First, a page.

All NINE of us stood in line, shocked at what was transpiring before our eyes.  Finally a young worker attended to the 2nd cashier desk, and started inviting us one by one.  It was lucky that my remaining “colleagues” were all appropriately donning face masks as required by law.  Still we were a foot and a half from each other. We all noticed that the new clerk was wearing neither mask or rubber gloves. I was about to say something, but there was no-one to complain to.  I said to myself, “No, keep your mouth shut, you just need to get out of here as quickly as possible“.  I made my purchase and bolted to the door, fast-walking home.

Yesterday’s experience terrified me.  I will not venture out again, certainly not to THAT mismanaged establishment.  That’s when I decided to write these words for the few readers who MIGHT read them.  Complaining to the large mega-company won’t help (been there, done that).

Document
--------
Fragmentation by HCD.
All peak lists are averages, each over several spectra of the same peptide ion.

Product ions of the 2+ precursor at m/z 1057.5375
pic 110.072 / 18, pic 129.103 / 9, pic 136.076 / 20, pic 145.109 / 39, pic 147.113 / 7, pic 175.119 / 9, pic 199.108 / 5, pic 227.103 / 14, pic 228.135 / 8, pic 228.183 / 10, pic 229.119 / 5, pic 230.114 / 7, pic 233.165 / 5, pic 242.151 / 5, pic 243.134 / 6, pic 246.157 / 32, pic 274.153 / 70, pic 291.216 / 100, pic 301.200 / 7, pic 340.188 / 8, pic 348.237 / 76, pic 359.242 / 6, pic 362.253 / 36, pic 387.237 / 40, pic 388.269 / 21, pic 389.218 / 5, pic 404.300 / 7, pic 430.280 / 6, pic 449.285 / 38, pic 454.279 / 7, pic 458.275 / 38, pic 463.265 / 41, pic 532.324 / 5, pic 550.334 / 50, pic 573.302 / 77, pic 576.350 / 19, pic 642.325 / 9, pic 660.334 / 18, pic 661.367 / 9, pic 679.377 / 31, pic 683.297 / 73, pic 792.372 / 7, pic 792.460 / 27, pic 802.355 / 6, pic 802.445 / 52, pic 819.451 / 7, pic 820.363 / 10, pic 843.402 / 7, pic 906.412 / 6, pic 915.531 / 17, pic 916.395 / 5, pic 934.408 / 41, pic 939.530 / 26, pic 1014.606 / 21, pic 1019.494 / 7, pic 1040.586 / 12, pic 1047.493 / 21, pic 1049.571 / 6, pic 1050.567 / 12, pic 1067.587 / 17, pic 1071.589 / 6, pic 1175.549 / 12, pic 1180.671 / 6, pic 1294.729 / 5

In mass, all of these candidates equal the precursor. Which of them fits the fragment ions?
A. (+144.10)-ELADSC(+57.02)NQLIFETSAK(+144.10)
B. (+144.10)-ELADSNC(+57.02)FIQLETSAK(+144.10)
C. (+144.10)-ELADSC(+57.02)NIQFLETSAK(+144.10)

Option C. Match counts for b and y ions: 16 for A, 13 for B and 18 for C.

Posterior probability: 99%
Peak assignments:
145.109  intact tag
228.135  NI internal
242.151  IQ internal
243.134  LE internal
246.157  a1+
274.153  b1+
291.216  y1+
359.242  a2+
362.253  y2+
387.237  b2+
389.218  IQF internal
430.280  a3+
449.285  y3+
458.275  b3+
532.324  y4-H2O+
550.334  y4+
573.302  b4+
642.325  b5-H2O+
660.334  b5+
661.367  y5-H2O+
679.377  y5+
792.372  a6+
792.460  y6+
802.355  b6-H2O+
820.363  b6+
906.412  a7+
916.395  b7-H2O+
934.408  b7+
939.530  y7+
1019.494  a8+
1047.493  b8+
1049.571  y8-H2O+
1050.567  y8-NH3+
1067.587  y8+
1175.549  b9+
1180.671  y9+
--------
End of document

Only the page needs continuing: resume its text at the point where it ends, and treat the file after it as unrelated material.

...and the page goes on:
However, in this time of extreme caution, I ask myself “WHY are such life and death environments mismanaged”?  My thoughts immediately turn to the poor elderly Holocaust survivor from Beersheva who was left weeks unattended to by the local welfare ministry; this poor soul was left without food or medication, or someone to visit.  The story was published on Mako.com and shown on Channel 12 TV.

It was a bizarre news item, but wrenching.  The man was surrounded by mounds of food neatly packed in cartons and literally swimming in supplies.  His phone was ringing throughout the night.  A stream of soldiers came to visit him. People finally started caring.